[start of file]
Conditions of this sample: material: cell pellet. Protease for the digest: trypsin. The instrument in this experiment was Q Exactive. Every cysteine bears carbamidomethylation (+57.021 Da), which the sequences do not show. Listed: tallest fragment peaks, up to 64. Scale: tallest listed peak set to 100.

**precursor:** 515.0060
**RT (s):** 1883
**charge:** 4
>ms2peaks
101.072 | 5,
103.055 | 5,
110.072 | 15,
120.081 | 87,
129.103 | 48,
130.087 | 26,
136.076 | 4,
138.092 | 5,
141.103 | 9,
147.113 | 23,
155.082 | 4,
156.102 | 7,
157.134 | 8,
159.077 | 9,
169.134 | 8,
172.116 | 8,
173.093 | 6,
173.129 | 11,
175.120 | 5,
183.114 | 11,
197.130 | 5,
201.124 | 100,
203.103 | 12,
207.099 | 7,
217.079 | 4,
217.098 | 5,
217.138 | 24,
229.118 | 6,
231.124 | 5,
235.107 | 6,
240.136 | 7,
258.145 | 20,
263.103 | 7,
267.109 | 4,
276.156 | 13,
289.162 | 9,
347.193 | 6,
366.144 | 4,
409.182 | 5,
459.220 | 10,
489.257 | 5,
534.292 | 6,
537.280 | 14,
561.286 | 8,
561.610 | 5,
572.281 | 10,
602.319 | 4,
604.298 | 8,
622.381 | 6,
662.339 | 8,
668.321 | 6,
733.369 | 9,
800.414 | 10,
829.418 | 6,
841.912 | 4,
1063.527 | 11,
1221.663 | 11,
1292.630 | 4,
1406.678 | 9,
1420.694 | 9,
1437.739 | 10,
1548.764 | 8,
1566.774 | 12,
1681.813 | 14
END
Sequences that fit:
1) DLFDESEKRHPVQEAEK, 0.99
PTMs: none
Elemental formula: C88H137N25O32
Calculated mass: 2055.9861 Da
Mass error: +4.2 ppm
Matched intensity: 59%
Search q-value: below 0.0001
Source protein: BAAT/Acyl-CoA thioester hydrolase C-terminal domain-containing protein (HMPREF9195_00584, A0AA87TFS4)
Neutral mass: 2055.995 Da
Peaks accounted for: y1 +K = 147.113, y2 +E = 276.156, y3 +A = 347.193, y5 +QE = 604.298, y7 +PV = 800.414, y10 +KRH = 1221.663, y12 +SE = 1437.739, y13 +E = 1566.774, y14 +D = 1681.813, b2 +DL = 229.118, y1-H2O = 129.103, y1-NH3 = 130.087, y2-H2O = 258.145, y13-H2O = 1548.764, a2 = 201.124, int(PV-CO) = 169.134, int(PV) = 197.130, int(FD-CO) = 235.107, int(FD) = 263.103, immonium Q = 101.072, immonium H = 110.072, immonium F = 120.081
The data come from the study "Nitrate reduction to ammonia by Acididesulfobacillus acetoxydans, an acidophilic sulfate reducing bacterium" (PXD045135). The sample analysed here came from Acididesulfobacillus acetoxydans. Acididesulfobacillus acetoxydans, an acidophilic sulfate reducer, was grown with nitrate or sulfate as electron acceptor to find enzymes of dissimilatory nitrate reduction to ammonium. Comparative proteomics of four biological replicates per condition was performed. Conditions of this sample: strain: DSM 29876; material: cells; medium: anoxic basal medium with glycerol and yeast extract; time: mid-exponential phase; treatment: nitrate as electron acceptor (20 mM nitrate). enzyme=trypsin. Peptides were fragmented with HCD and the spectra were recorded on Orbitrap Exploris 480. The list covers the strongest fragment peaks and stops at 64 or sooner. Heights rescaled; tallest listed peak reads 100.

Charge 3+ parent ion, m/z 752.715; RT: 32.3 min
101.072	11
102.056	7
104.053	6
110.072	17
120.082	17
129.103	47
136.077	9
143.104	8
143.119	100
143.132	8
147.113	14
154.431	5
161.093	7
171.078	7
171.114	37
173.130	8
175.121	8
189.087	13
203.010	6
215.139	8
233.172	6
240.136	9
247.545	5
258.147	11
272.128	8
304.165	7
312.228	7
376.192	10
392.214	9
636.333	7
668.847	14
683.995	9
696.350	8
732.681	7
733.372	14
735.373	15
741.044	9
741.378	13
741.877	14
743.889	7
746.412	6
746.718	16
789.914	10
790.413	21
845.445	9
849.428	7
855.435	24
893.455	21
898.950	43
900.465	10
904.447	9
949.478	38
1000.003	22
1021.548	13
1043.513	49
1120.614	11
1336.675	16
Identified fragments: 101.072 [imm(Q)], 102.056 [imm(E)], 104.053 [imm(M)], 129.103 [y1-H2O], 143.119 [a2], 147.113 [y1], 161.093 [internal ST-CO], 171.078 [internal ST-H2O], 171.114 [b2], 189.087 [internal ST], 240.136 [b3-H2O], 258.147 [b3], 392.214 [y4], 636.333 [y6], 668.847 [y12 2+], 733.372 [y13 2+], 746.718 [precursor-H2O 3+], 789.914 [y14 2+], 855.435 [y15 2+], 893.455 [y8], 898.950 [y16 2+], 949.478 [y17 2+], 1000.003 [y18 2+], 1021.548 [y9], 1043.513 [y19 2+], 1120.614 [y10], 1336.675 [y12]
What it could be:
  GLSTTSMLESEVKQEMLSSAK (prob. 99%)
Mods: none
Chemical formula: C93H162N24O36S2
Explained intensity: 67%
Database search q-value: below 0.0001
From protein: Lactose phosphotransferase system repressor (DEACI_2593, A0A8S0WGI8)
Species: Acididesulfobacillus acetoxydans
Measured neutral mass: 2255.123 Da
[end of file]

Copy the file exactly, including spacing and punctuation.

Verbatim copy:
Conditions of this sample: material: cell pellet. Protease for the digest: trypsin. The instrument in this experiment was Q Exactive. Every cysteine bears carbamidomethylation (+57.021 Da), which the sequences do not show. Listed: tallest fragment peaks, up to 64. Scale: tallest listed peak set to 100.

**precursor:** 515.0060
**RT (s):** 1883
**charge:** 4
>ms2peaks
101.072 | 5,
103.055 | 5,
110.072 | 15,
120.081 | 87,
129.103 | 48,
130.087 | 26,
136.076 | 4,
138.092 | 5,
141.103 | 9,
147.113 | 23,
155.082 | 4,
156.102 | 7,
157.134 | 8,
159.077 | 9,
169.134 | 8,
172.116 | 8,
173.093 | 6,
173.129 | 11,
175.120 | 5,
183.114 | 11,
197.130 | 5,
201.124 | 100,
203.103 | 12,
207.099 | 7,
217.079 | 4,
217.098 | 5,
217.138 | 24,
229.118 | 6,
231.124 | 5,
235.107 | 6,
240.136 | 7,
258.145 | 20,
263.103 | 7,
267.109 | 4,
276.156 | 13,
289.162 | 9,
347.193 | 6,
366.144 | 4,
409.182 | 5,
459.220 | 10,
489.257 | 5,
534.292 | 6,
537.280 | 14,
561.286 | 8,
561.610 | 5,
572.281 | 10,
602.319 | 4,
604.298 | 8,
622.381 | 6,
662.339 | 8,
668.321 | 6,
733.369 | 9,
800.414 | 10,
829.418 | 6,
841.912 | 4,
1063.527 | 11,
1221.663 | 11,
1292.630 | 4,
1406.678 | 9,
1420.694 | 9,
1437.739 | 10,
1548.764 | 8,
1566.774 | 12,
1681.813 | 14
END
Sequences that fit:
1) DLFDESEKRHPVQEAEK, 0.99
PTMs: none
Elemental formula: C88H137N25O32
Calculated mass: 2055.9861 Da
Mass error: +4.2 ppm
Matched intensity: 59%
Search q-value: below 0.0001
Source protein: BAAT/Acyl-CoA thioester hydrolase C-terminal domain-containing protein (HMPREF9195_00584, A0AA87TFS4)
Neutral mass: 2055.995 Da
Peaks accounted for: y1 +K = 147.113, y2 +E = 276.156, y3 +A = 347.193, y5 +QE = 604.298, y7 +PV = 800.414, y10 +KRH = 1221.663, y12 +SE = 1437.739, y13 +E = 1566.774, y14 +D = 1681.813, b2 +DL = 229.118, y1-H2O = 129.103, y1-NH3 = 130.087, y2-H2O = 258.145, y13-H2O = 1548.764, a2 = 201.124, int(PV-CO) = 169.134, int(PV) = 197.130, int(FD-CO) = 235.107, int(FD) = 263.103, immonium Q = 101.072, immonium H = 110.072, immonium F = 120.081
The data come from the study "Nitrate reduction to ammonia by Acididesulfobacillus acetoxydans, an acidophilic sulfate reducing bacterium" (PXD045135). The sample analysed here came from Acididesulfobacillus acetoxydans. Acididesulfobacillus acetoxydans, an acidophilic sulfate reducer, was grown with nitrate or sulfate as electron acceptor to find enzymes of dissimilatory nitrate reduction to ammonium. Comparative proteomics of four biological replicates per condition was performed. Conditions of this sample: strain: DSM 29876; material: cells; medium: anoxic basal medium with glycerol and yeast extract; time: mid-exponential phase; treatment: nitrate as electron acceptor (20 mM nitrate). enzyme=trypsin. Peptides were fragmented with HCD and the spectra were recorded on Orbitrap Exploris 480. The list covers the strongest fragment peaks and stops at 64 or sooner. Heights rescaled; tallest listed peak reads 100.

Charge 3+ parent ion, m/z 752.715; RT: 32.3 min
101.072	11
102.056	7
104.053	6
110.072	17
120.082	17
129.103	47
136.077	9
143.104	8
143.119	100
143.132	8
147.113	14
154.431	5
161.093	7
171.078	7
171.114	37
173.130	8
175.121	8
189.087	13
203.010	6
215.139	8
233.172	6
240.136	9
247.545	5
258.147	11
272.128	8
304.165	7
312.228	7
376.192	10
392.214	9
636.333	7
668.847	14
683.995	9
696.350	8
732.681	7
733.372	14
735.373	15
741.044	9
741.378	13
741.877	14
743.889	7
746.412	6
746.718	16
789.914	10
790.413	21
845.445	9
849.428	7
855.435	24
893.455	21
898.950	43
900.465	10
904.447	9
949.478	38
1000.003	22
1021.548	13
1043.513	49
1120.614	11
1336.675	16
Identified fragments: 101.072 [imm(Q)], 102.056 [imm(E)], 104.053 [imm(M)], 129.103 [y1-H2O], 143.119 [a2], 147.113 [y1], 161.093 [internal ST-CO], 171.078 [internal ST-H2O], 171.114 [b2], 189.087 [internal ST], 240.136 [b3-H2O], 258.147 [b3], 392.214 [y4], 636.333 [y6], 668.847 [y12 2+], 733.372 [y13 2+], 746.718 [precursor-H2O 3+], 789.914 [y14 2+], 855.435 [y15 2+], 893.455 [y8], 898.950 [y16 2+], 949.478 [y17 2+], 1000.003 [y18 2+], 1021.548 [y9], 1043.513 [y19 2+], 1120.614 [y10], 1336.675 [y12]
What it could be:
  GLSTTSMLESEVKQEMLSSAK (prob. 99%)
Mods: none
Chemical formula: C93H162N24O36S2
Explained intensity: 67%
Database search q-value: below 0.0001
From protein: Lactose phosphotransferase system repressor (DEACI_2593, A0A8S0WGI8)
Species: Acididesulfobacillus acetoxydans
Measured neutral mass: 2255.123 Da